How to clean jute rugs - the expert guide to this on-trend floor covering

Cleaning a jute rug doesn't have to be a bewildering task once you know these expert tips

A living room with open fireplace and light jute rug
(Image credit: Loaf)

Knowing how to clean jute rugs will allow you embrace this key living room trend. Jute rugs make the perfect base to any room decor thanks to their natural woven fibers and neutral coloring. However, compared to other floor types such as tiles, carpets and hardwood floors, they can be notoriously difficult to clean since the coarse material is difficult to wash. 

To understand how to clean a jute rug, you first need to know a bit about the material itself. Jute fibers are extracted from the bark of the jute vegetable plant. They're strong, shiny and extremely versatile, and can be used to make a host of products including baskets, bags and most commonly, rugs. 

'Jute rugs are ideal for indoor living and the neutral color palette looks great with almost any interior design,' says Samantha Gann, rug expert at 'Durable and great for high-traffic areas, jute rugs can be used in practically every room of the house, from bedrooms to living rooms. But when they get a lot of wear, they do need to be cleaned on a regular basis.' 

Cleaning a jute rug is a task easier said than done. The natural fibers don't enjoy getting wet or exposure to harsh chemicals leaving many of us stumped when they need a good clean. Luckily, these experts have shared a few of their best tricks. 

What is the best way to clean a jute rug?

Beach House living room with large windows

(Image credit: Genevieve Garruppo (@garruppo))

Unlike carpets or other living room rugs, you can't use a carpet cleaner to wash a jute rug. However, the good news is that jute's extremely tough material and natural wiry fibers won't get as dirty as synthetic fibers. 

'Dirt has a hard time clinging to jute which means the best way to clean a jute rug is to vacuum it,' explains Samantha of 'Be sure to use a brush attachment to avoid damaging the fibers.'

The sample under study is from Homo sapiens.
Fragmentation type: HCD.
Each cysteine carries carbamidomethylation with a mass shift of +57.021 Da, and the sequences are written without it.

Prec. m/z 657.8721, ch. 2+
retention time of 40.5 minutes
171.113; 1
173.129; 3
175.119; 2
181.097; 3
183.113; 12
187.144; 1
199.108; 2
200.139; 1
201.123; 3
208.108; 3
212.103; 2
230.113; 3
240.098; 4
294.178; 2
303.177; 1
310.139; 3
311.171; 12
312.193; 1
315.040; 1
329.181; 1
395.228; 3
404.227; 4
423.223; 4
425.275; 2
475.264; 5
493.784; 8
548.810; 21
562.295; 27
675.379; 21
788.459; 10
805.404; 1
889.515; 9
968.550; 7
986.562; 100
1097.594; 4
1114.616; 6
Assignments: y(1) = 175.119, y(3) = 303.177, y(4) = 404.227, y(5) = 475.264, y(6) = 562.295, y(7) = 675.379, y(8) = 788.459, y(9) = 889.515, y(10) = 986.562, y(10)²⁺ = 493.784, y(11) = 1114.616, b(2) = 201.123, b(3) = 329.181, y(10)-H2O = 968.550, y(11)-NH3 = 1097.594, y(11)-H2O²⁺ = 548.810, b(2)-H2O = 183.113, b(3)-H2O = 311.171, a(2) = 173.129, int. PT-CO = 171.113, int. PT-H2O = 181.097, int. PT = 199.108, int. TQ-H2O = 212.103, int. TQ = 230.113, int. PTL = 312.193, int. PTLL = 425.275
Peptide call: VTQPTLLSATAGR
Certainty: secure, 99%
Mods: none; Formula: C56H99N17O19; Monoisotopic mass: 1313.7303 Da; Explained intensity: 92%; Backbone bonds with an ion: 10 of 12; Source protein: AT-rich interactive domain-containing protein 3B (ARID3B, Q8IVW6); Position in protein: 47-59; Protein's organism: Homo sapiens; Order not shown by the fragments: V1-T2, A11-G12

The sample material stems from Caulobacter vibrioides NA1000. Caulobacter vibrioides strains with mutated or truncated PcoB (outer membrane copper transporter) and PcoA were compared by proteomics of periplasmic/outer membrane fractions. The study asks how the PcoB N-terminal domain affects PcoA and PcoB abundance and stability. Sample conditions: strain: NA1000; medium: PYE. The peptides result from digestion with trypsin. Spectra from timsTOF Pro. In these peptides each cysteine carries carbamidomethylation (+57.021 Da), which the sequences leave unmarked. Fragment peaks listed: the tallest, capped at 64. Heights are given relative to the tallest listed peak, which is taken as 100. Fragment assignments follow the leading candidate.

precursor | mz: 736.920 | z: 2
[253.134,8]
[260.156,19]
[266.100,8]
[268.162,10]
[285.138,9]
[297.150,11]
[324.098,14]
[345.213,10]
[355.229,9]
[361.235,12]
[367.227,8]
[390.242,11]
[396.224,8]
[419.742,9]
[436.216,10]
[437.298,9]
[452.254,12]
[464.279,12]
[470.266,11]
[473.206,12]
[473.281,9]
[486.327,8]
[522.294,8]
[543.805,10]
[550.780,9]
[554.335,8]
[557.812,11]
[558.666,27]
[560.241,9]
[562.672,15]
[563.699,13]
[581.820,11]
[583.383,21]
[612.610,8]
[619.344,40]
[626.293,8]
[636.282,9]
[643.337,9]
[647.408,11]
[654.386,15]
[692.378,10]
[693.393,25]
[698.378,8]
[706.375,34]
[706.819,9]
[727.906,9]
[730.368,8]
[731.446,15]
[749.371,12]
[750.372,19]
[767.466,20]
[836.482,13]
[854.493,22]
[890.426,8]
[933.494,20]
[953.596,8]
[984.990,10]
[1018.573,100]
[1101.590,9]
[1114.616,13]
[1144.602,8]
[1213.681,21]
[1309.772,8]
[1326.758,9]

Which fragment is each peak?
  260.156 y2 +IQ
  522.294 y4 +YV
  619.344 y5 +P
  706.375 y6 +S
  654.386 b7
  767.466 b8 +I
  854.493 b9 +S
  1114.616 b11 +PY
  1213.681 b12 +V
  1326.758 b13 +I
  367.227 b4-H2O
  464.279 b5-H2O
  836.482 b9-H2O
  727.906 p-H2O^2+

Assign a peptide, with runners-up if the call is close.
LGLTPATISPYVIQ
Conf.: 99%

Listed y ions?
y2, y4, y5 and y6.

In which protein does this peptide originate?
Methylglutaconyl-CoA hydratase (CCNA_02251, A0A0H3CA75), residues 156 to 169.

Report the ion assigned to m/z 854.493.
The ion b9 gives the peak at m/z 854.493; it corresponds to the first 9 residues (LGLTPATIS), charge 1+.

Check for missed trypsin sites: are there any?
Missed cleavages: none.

Another good old-fashion solution to cleaning a jute rug is to shake it outside or hang it on the line and beat it. Dirt and dust can easily embed itself in the woven material but once you agitate the fibers with some brute force, your rug will be good as new. Just make sure the wind is blowing away from you! 

If your jute rug is in a high traffic area such as an entryway or hallway floor, muddy footprints might mean spot-cleaning is necessary from time to time. In such cases, you'll need to look beyond the vacuum to allow for a deeper clean. Steven Hill, founder of DIY Gazette, suggests using a natural cleaning solution to prevent damage to the fibers.

'Mix a solution of 1/4 cup white vinegar and 1 cup water then use a clean cloth to blot dirty marks. Afterward, spritz them with a very small amount of clean water,' he explains. 

Can you wash a jute rug with water?

As jute rug's are textured rugs and the woven material can collect lots of dirt and dust, you might feel tempted to soak it, but it's important to resist this temptation as water is likely to cause irreversible damage.

'Because jute rugs are made from natural materials, water and jute don’t mix,' explains Samantha. 'Jute easily absorbs moisture and often holds on to it for a long time.' According to Samantha, this can then lead to problems with damp and mould since the thick weave of the material takes a long time to dry.